BPRMeth: modelling DNA methylation profiles

BioC status DOI

The aim of BPRMeth is to extract higher order features associated with the shape of methylation profiles across a defined genomic region. Using these higher order features across promoter-proximal regions, BPRMeth provides a powerful machine learning predictor of gene expression. Check the vignette on how to use the package. Modelling details for the different models can be found online:

The original implementation has now been enhanced in two important ways: we introduced a fast, variational inference approach which enables the quantification of Bayesian posterior confidence measures on the model, and we adapted the method to use several observation models, making it suitable for a diverse range of platforms including single-cell and bulk sequencing experiments and methylation arrays.


To get the latest development version from Github:

# install.packages("devtools")
devtools::install_github("andreaskapou/BPRMeth", build_vignettes = TRUE)

Or install from the stable release version from Bioconductor

## try http:// if https:// URLs are not supported
if (!requireNamespace("BiocManager", quietly=TRUE))

You can the check the vignette on how to use the package:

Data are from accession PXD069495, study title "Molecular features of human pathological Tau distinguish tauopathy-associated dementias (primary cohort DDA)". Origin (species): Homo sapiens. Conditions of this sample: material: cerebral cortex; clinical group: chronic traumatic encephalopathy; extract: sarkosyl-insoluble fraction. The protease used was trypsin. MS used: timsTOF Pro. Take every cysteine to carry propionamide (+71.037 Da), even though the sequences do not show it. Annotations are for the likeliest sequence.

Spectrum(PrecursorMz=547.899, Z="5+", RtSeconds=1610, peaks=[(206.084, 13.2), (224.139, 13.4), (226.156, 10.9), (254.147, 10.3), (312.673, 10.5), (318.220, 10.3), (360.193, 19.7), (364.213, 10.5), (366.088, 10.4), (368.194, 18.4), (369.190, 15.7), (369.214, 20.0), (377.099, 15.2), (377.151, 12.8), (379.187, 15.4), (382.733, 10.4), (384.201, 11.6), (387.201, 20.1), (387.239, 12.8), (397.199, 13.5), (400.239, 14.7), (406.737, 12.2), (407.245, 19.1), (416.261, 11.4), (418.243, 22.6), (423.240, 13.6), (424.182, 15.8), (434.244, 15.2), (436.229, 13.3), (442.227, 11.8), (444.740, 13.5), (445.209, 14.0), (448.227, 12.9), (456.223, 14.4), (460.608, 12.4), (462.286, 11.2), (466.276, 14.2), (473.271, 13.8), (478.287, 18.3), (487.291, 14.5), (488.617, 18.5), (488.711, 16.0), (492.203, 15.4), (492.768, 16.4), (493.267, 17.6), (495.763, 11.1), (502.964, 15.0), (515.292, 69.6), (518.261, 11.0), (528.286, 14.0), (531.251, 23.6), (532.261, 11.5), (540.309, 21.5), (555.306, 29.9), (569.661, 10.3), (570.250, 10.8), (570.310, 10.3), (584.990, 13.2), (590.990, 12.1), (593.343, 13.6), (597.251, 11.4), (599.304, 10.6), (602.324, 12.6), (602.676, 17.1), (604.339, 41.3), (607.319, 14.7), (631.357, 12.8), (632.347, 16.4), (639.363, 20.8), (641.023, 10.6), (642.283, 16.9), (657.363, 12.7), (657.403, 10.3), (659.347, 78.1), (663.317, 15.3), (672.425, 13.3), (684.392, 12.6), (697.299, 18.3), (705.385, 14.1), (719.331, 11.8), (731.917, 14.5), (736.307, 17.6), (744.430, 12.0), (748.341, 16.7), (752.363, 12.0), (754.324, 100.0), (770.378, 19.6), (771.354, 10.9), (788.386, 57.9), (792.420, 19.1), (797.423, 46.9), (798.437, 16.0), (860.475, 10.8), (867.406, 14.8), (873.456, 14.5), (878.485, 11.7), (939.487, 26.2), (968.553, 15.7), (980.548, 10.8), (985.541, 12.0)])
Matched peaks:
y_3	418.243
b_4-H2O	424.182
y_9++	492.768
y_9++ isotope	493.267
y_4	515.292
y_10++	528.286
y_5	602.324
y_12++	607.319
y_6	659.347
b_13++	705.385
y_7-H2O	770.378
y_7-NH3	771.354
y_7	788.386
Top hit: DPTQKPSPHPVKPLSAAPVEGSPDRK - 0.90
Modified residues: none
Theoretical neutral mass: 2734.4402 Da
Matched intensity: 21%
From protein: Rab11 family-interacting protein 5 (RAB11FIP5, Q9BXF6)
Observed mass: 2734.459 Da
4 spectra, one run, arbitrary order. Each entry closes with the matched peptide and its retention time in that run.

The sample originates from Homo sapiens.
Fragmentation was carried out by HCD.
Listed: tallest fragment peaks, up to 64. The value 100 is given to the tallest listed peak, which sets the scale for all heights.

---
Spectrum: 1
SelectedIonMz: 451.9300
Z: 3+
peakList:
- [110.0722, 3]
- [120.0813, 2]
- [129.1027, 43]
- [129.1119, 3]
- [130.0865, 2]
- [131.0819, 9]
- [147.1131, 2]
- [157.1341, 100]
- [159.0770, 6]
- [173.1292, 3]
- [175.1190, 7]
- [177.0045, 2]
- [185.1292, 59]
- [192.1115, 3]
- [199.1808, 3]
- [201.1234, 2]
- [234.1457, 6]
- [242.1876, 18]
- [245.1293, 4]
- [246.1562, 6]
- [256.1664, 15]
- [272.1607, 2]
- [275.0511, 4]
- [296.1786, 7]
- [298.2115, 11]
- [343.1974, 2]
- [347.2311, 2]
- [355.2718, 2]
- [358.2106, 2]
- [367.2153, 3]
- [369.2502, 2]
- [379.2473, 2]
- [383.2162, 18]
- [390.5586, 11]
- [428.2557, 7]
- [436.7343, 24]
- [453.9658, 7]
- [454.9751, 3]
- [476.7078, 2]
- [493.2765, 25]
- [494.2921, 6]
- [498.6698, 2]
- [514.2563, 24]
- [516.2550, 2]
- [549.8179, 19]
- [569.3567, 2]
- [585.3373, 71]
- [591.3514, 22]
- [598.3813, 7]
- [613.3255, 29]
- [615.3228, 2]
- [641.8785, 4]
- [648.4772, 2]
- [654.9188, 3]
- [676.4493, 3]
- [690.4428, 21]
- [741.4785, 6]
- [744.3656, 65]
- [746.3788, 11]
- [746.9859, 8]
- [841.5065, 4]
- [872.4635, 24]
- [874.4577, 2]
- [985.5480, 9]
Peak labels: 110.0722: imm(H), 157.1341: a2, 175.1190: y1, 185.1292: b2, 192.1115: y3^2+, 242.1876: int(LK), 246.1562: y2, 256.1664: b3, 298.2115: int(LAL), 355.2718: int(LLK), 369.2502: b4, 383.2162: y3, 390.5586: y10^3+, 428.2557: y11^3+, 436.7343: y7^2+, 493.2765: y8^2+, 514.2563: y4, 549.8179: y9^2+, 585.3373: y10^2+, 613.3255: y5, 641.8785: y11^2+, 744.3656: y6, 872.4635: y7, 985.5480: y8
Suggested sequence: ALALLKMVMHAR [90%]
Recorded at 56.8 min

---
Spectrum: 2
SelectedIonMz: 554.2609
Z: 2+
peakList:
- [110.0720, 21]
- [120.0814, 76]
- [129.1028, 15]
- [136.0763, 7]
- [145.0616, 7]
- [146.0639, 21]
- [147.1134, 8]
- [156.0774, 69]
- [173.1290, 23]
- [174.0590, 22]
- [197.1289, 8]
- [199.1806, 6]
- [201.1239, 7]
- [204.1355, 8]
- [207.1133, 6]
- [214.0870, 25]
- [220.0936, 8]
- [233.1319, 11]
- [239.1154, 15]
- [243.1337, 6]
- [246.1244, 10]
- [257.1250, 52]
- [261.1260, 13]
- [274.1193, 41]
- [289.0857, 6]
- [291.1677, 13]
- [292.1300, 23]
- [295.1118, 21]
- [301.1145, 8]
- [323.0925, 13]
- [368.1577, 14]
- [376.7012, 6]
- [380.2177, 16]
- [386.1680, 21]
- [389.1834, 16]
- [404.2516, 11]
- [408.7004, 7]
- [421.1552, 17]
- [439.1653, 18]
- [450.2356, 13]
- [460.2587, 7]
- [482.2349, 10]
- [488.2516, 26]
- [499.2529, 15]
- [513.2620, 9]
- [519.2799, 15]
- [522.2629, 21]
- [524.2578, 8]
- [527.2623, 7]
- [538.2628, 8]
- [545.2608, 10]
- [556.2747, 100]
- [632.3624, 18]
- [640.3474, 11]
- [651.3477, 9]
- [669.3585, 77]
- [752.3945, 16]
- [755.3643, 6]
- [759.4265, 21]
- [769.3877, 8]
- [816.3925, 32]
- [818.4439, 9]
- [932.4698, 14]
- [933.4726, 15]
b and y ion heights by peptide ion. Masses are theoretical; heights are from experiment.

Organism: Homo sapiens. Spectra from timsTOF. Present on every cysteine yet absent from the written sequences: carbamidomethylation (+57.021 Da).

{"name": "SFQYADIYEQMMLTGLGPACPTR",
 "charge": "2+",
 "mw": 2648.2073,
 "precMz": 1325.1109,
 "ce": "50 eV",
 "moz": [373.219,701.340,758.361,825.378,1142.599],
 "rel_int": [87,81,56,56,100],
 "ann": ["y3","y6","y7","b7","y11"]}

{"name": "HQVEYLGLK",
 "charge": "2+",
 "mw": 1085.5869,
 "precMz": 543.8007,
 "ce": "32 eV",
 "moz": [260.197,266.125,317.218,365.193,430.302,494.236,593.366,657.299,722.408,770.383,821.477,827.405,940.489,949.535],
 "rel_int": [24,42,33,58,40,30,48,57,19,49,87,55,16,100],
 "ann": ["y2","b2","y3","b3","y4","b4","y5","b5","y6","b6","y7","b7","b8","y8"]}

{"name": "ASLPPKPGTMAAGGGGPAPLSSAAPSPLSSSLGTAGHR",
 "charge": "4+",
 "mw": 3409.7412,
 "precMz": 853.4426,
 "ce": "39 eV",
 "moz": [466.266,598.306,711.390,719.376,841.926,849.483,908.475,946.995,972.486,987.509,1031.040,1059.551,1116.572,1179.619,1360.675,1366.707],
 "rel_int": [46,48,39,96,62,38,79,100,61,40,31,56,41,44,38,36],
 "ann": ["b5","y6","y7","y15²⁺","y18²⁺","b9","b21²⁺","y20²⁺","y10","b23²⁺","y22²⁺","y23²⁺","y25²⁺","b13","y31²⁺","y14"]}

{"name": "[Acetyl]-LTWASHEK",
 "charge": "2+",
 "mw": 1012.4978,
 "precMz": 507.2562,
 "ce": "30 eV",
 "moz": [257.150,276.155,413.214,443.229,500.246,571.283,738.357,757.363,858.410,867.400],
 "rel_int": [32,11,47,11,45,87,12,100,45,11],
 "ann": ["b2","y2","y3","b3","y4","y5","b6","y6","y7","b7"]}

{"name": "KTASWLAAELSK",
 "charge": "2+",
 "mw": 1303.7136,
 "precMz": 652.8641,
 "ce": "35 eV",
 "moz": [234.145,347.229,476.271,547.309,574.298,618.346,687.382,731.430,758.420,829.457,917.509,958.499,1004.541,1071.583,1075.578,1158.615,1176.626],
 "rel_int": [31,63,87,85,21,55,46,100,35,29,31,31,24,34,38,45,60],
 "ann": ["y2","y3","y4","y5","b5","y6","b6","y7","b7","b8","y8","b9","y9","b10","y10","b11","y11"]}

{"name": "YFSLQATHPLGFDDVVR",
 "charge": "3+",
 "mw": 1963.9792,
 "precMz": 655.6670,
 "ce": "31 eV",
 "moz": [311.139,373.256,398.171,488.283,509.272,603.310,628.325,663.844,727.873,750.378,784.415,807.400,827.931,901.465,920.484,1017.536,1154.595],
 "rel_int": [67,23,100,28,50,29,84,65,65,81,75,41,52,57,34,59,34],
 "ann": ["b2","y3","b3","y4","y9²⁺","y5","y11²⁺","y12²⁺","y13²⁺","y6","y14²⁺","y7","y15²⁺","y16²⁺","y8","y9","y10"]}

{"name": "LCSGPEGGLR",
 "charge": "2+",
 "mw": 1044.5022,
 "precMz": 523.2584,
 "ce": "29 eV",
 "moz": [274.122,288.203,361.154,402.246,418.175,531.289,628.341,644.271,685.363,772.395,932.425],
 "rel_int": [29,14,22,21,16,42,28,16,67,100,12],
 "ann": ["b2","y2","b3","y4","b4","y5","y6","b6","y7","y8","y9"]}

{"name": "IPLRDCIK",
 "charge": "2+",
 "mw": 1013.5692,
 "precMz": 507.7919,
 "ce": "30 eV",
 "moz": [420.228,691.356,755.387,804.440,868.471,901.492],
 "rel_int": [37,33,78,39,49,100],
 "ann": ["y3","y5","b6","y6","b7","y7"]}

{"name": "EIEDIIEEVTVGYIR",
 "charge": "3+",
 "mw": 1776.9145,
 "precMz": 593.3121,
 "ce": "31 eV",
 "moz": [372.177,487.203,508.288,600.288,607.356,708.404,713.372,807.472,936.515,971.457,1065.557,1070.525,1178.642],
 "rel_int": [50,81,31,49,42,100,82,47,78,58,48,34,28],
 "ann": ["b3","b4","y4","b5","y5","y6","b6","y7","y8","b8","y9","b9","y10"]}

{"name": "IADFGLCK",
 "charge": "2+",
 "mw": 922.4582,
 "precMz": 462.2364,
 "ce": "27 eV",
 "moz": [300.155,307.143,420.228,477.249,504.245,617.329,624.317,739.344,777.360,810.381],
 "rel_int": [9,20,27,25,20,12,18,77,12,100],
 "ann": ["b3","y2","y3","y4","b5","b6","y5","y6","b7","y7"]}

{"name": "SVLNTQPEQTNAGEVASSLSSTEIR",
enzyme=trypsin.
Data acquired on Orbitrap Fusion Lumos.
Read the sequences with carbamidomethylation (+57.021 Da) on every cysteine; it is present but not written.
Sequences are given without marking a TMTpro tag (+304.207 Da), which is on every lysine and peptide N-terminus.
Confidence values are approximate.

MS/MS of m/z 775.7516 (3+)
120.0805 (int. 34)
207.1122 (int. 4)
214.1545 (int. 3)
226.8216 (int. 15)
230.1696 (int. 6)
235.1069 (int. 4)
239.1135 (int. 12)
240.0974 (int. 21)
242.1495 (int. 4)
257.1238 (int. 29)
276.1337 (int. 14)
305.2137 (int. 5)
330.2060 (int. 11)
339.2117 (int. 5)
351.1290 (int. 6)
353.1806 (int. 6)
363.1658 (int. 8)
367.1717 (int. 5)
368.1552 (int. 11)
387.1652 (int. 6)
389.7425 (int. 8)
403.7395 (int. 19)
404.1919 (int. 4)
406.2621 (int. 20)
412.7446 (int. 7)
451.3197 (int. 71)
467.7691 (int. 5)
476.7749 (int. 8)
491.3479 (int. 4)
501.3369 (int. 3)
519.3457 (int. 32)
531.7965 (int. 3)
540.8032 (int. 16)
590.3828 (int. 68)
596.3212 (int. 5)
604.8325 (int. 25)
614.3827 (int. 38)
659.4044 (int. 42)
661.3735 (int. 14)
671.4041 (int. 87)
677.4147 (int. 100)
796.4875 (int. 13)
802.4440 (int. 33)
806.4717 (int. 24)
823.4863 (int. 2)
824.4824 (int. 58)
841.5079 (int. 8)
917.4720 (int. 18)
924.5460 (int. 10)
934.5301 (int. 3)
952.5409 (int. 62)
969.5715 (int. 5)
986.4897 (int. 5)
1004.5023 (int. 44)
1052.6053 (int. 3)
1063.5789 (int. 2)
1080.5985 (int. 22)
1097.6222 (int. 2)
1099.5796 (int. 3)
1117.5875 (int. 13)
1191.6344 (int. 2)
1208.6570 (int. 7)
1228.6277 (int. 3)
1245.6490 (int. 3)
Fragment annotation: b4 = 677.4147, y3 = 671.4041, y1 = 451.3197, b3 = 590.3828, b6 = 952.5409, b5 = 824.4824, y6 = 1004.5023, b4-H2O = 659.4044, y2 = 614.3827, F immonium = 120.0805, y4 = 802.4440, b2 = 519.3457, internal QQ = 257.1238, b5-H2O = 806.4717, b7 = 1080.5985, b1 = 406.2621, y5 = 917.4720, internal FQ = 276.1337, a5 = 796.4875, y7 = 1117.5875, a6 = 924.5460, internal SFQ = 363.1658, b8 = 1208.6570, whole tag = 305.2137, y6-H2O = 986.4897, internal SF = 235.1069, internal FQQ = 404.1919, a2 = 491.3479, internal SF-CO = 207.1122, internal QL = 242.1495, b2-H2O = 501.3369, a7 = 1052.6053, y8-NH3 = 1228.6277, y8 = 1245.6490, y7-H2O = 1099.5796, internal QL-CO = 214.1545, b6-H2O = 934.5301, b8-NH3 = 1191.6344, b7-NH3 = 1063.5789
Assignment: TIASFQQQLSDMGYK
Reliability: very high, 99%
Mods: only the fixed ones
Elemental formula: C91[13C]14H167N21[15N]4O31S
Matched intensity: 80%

Clang / fopenmp error for Mac users

If you get the following error when installing the package:

clang: error: unsupported option '-fopenmp'

try the following:

brew install llvm
brew install boost
brew install homebrew/science/hdf5 --enable-cxx

mkdir -p ~/.R
vim ~/.R/Makevars

## Paste the following commands
# The following statements are required to use the clang4 binary
# End clang4 inclusion statements

These commands will point R to the new version of clang.

BPRMeth workflow

The diagram below shows an overview of the pre-processing and analysis workflow in BPRMeth, together with example output graphs.

Diagram outlining the schematic workflow of BPRMeth (left) with example output graphs (right).


Kapourani, C.-A. and Sanguinetti, G. (2016). Higher order methylation features for clustering and prediction in epigenomic studies. Bioinformatics 32 (17), i405-i412. (Best Paper Award in ECCB 2016).

Try the BPRMeth package in your browser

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BPRMeth documentation built on Nov. 8, 2020, 5:54 p.m.